One of the scientific world's most respected environmental prizes

Hans Joachim Schellnhuber

The Volvo Environment Foundation takes great pleasure in awarding its 2011 environment prize to Professor Hans Joachim (John) Schellnhuber.

One of the most exciting, relevant and rapidly growing areas of environmental research is Earth System science. Over the past decade or two, the realisations that the Earth behaves as a single, integrative system and that human activities are now influencing the functioning of this system have revolutionised the framing of environmental problems at the global scale. No longer can human development proceed without consideration of impacts on our own global life support system.

John Schellnhuber has shown outstanding leadership at the global level in the intellectual and conceptual development of Earth System science. He is a physicist by training, working earlier in his career on condensed matter physics and complex system dynamics. He has applied this rigorous, quantitative background to Earth System science, as exemplified in his 1998 work “Discourse: Earth System analysis: The scope of the challenge”, an inspirational masterpiece that set the stage for the rapid development of Earth System science at the international level. He has published 190 scientific papers and 40 books or book chapters. 

Schellnhuber, a Professor of Theoretical Physics at the University of Potsdam, was the Founding Director of Potsdam Institute for Climate Impact Research and continues as its director. During this period he has built PIK into one of the most visionary and productive centres around the world for research on the operation of planet Earth, the ways in which human activities are influencing the Earth System, and the policy tools and approaches that can meet contemporary environmental challenges. From 2001 to 2005 he concurrently held the position of inaugural Research Director of the Tyndall Centre for Climate Change Research and Professor at the School of Environmental Sciences at the University of East Anglia, Norwich (UK).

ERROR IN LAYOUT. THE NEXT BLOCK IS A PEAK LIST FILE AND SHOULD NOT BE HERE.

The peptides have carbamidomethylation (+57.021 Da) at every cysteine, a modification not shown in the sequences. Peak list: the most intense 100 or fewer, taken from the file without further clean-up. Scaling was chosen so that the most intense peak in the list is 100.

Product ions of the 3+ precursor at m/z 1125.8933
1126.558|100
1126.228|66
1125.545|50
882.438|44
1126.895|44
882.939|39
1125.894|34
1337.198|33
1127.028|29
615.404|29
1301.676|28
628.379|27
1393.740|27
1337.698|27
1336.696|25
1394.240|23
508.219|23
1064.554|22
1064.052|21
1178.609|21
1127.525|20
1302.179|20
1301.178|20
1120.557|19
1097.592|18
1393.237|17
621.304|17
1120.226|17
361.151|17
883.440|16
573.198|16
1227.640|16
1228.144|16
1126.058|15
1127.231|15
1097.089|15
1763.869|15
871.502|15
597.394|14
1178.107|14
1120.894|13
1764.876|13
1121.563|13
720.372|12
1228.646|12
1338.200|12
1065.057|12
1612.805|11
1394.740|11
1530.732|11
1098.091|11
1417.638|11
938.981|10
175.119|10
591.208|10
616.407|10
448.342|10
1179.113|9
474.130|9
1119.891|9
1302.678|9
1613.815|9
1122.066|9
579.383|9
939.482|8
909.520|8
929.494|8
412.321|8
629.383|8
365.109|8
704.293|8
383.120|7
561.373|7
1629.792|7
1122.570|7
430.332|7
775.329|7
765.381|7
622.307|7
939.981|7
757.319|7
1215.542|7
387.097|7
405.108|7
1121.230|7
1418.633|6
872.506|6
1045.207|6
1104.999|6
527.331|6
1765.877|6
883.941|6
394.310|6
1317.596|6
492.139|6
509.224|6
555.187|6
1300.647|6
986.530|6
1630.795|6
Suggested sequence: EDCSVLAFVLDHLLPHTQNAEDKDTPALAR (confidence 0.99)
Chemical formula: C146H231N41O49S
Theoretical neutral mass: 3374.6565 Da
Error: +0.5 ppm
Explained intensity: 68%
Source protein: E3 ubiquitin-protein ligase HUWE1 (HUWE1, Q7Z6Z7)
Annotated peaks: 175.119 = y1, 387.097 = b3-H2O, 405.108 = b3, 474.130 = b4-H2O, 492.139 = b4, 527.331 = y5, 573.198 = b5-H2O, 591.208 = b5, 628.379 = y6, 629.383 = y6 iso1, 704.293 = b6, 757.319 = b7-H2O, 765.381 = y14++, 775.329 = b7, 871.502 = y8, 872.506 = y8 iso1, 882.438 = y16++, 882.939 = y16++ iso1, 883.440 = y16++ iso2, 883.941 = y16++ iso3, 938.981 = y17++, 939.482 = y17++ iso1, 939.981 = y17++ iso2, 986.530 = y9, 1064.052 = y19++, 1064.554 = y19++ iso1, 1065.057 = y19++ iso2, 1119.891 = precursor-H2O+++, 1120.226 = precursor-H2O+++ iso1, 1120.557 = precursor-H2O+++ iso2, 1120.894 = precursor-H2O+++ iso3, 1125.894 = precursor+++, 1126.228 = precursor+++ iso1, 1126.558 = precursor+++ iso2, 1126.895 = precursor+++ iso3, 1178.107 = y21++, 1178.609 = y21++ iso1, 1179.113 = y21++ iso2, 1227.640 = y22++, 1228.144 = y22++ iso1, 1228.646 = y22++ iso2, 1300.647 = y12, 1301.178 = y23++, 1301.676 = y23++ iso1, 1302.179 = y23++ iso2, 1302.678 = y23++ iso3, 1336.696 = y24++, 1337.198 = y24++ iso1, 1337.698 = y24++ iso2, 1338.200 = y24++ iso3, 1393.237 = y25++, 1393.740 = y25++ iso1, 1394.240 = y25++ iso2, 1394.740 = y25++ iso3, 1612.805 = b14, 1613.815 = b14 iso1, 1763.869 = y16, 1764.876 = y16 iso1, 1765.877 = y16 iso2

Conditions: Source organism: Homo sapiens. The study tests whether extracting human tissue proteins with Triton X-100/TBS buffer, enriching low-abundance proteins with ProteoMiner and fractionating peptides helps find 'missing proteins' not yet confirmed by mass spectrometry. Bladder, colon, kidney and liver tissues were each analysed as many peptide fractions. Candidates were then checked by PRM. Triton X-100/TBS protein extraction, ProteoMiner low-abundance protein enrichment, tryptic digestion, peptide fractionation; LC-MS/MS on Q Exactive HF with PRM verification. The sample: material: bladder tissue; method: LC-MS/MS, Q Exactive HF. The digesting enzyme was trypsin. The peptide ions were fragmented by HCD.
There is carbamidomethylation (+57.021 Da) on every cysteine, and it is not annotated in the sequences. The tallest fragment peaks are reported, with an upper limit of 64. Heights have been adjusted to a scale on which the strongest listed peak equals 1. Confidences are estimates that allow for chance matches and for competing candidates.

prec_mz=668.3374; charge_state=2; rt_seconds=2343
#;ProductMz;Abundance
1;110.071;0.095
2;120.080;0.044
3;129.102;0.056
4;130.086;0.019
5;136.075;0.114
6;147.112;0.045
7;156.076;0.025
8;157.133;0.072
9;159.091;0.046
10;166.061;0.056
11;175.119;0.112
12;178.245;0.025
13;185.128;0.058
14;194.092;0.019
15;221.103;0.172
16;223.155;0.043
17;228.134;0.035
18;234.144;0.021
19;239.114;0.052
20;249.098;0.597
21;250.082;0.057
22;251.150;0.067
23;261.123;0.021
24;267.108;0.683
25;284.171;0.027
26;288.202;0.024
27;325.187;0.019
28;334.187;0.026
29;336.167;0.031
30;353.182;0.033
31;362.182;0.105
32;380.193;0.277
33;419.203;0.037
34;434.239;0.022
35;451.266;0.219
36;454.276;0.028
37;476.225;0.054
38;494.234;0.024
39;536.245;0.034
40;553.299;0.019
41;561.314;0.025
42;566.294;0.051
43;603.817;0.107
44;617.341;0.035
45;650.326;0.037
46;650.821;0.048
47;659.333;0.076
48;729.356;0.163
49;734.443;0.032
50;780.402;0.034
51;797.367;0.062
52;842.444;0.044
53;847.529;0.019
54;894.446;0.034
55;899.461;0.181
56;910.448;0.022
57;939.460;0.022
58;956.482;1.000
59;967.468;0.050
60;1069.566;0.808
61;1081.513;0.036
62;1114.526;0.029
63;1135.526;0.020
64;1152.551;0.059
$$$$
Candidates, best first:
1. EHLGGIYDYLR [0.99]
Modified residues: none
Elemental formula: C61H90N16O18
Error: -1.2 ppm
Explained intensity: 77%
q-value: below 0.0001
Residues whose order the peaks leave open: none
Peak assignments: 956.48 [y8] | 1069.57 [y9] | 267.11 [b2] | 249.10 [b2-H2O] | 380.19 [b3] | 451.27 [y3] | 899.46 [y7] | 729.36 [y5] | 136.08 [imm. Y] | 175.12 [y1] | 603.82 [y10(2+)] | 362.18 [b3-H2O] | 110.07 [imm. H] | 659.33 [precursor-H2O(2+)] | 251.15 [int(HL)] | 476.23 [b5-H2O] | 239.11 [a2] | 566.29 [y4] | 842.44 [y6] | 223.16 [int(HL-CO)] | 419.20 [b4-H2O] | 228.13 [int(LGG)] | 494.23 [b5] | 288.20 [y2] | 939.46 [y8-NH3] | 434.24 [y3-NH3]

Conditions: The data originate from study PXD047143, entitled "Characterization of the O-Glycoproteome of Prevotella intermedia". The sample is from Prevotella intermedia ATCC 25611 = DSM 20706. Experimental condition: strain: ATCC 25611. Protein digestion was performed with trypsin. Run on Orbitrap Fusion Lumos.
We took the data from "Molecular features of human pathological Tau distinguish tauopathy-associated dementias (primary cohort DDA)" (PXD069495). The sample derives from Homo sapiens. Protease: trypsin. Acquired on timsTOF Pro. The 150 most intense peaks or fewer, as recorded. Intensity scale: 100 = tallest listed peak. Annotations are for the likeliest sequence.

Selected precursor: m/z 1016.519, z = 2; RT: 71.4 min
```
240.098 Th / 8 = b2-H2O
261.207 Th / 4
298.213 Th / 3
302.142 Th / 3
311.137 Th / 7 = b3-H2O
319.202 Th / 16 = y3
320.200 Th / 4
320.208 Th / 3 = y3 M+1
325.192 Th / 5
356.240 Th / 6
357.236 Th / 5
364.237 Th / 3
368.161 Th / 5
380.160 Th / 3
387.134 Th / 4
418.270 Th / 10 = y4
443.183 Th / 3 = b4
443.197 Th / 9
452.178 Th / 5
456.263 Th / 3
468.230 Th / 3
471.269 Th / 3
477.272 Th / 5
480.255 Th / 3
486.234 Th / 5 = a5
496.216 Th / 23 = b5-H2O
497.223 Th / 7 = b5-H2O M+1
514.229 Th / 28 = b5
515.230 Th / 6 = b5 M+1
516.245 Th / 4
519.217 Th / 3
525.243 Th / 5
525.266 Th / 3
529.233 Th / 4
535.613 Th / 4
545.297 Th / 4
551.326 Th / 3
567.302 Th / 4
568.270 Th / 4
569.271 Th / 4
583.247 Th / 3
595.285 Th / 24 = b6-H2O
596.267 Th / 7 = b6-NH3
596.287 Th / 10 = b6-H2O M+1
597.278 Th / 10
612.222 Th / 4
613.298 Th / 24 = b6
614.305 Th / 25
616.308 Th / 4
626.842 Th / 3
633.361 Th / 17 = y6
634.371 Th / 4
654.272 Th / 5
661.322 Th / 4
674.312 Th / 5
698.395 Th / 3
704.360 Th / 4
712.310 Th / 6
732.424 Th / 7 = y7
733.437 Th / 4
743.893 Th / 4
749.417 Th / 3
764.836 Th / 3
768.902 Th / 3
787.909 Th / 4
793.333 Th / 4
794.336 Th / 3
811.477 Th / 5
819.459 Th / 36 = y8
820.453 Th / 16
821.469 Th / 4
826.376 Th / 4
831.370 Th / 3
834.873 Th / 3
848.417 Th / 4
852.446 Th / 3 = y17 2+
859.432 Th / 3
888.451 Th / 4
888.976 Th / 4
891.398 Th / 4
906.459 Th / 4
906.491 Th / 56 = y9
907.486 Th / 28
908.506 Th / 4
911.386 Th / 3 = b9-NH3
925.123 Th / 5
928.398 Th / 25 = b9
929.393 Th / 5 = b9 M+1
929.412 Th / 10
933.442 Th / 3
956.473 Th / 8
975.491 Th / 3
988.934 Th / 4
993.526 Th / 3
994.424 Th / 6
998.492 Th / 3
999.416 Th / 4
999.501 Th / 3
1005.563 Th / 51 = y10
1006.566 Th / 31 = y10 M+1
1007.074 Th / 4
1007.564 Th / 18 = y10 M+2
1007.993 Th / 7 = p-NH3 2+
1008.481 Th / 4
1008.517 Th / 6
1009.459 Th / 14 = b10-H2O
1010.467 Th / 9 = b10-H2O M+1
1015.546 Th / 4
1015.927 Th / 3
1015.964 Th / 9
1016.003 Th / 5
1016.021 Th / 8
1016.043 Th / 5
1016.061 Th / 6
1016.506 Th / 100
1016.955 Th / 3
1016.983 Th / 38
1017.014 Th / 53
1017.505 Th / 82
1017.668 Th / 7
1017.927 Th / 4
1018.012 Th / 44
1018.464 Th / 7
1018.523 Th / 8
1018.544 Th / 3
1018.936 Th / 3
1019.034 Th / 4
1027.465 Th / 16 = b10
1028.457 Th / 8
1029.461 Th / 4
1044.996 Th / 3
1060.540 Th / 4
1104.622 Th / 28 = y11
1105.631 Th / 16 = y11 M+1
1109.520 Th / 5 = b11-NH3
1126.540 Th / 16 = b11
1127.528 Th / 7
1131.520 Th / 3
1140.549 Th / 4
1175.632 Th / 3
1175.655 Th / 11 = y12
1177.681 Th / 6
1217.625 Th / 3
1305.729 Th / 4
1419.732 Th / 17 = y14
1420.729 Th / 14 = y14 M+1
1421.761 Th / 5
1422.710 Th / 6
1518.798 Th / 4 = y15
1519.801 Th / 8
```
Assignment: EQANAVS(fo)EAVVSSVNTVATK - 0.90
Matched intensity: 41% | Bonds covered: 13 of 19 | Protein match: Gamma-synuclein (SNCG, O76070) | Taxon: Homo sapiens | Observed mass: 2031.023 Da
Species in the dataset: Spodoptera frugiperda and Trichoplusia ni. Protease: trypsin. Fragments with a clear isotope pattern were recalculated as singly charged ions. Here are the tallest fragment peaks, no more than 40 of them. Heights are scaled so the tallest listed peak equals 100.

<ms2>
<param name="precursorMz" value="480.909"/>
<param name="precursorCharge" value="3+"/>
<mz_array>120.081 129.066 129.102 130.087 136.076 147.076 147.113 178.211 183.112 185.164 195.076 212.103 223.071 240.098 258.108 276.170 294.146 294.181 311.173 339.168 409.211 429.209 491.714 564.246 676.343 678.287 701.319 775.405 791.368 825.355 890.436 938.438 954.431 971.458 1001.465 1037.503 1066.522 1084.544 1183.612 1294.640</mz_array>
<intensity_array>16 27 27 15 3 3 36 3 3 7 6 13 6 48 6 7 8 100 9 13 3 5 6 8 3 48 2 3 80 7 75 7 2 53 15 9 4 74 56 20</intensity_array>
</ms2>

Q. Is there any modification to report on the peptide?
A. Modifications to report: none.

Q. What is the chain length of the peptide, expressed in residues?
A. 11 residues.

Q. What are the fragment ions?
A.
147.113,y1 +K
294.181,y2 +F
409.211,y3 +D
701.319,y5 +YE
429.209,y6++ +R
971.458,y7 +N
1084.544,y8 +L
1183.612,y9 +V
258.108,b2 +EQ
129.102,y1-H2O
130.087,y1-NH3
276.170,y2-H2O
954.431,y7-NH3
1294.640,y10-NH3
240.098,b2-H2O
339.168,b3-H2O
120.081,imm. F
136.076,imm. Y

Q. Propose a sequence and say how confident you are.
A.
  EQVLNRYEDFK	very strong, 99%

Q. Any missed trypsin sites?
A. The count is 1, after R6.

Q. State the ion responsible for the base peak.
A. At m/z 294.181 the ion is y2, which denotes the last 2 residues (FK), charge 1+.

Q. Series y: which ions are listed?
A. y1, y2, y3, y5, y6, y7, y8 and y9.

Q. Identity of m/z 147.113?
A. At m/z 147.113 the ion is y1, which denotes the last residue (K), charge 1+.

Building on his application of complex system dynamics to Earth System science, Schellnhuber has pushed the boundaries of interdisciplinarity by extending his work into the broad sustainability arena, becoming a pioneer in bringing a strongly quantitative physics and applied mathematics background to bear on more normative and very complex questions surrounding sustainable development at the planetary level.

His outstanding contributions to “Earth System science for sustainability” at the national and international level have solidified Schellnhuber’s position as a world leader in the field. He is a member of the board of the prestigious Dahlem Conferences, which have made major contributions to the Earth System science – sustainability link. Beyond this higher level role, he has also been on the organising committee himself for key Dahlem Conferences.  A good example is the 2003 conference on “ Earth System Analysis in the Anthropocene”, which contributed important insights into the concept of the Anthropocene, a new geological epoch in Earth history, and its connection to the growing sustainability agenda.